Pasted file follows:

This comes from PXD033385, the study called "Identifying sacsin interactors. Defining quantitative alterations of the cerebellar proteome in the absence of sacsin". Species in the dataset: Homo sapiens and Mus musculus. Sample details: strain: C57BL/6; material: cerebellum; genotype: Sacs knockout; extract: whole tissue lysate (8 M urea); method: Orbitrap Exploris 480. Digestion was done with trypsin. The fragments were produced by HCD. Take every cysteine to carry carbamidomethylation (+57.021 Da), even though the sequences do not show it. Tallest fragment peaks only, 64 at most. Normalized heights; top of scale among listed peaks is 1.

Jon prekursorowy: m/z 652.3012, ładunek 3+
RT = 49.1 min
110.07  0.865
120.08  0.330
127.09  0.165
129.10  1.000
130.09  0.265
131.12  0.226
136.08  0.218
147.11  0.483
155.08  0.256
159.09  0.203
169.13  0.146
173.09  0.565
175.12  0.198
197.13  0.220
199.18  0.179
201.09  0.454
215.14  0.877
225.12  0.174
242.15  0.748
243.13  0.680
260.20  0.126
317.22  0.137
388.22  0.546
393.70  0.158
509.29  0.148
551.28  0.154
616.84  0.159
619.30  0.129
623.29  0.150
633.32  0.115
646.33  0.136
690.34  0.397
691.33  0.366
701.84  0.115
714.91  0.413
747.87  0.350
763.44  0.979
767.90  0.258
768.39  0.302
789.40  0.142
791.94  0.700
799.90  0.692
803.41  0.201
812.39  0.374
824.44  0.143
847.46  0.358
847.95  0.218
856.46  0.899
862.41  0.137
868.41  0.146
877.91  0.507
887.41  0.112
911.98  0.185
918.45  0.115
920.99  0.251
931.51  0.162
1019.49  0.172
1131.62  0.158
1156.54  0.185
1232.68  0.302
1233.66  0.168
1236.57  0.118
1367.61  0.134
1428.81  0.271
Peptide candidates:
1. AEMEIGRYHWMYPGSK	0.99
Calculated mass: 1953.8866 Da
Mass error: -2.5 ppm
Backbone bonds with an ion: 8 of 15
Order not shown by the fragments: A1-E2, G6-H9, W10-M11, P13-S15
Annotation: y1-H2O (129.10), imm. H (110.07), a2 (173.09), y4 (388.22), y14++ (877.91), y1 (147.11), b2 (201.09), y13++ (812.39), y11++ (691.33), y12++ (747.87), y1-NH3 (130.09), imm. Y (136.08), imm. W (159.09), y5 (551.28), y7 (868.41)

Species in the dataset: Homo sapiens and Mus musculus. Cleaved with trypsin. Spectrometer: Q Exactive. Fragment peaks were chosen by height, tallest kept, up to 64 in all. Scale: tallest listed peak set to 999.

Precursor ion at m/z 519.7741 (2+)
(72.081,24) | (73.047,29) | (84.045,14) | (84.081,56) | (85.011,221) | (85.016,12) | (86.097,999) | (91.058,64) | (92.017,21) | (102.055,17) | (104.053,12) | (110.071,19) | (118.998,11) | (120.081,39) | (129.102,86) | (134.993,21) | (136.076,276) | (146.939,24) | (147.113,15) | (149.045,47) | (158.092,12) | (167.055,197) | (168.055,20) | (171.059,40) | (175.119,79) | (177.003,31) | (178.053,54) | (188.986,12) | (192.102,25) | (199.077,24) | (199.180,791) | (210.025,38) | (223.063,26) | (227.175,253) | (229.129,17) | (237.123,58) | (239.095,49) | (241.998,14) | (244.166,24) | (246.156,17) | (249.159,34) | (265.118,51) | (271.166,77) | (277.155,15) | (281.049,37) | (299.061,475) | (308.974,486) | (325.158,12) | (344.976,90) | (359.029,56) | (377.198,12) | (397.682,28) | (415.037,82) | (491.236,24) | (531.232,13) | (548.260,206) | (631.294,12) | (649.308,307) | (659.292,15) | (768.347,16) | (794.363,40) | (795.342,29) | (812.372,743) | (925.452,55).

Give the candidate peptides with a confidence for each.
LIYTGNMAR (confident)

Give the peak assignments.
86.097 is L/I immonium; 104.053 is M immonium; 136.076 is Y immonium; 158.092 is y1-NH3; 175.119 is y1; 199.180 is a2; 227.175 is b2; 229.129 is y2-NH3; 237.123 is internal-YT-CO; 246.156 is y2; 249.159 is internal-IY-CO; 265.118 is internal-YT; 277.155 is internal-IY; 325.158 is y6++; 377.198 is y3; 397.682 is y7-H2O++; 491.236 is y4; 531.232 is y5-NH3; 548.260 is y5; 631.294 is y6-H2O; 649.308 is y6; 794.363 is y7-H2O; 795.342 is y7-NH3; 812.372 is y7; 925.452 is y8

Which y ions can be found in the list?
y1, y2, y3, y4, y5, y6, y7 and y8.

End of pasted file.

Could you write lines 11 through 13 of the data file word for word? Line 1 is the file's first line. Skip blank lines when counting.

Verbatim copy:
147.11  0.483
155.08  0.256
159.09  0.203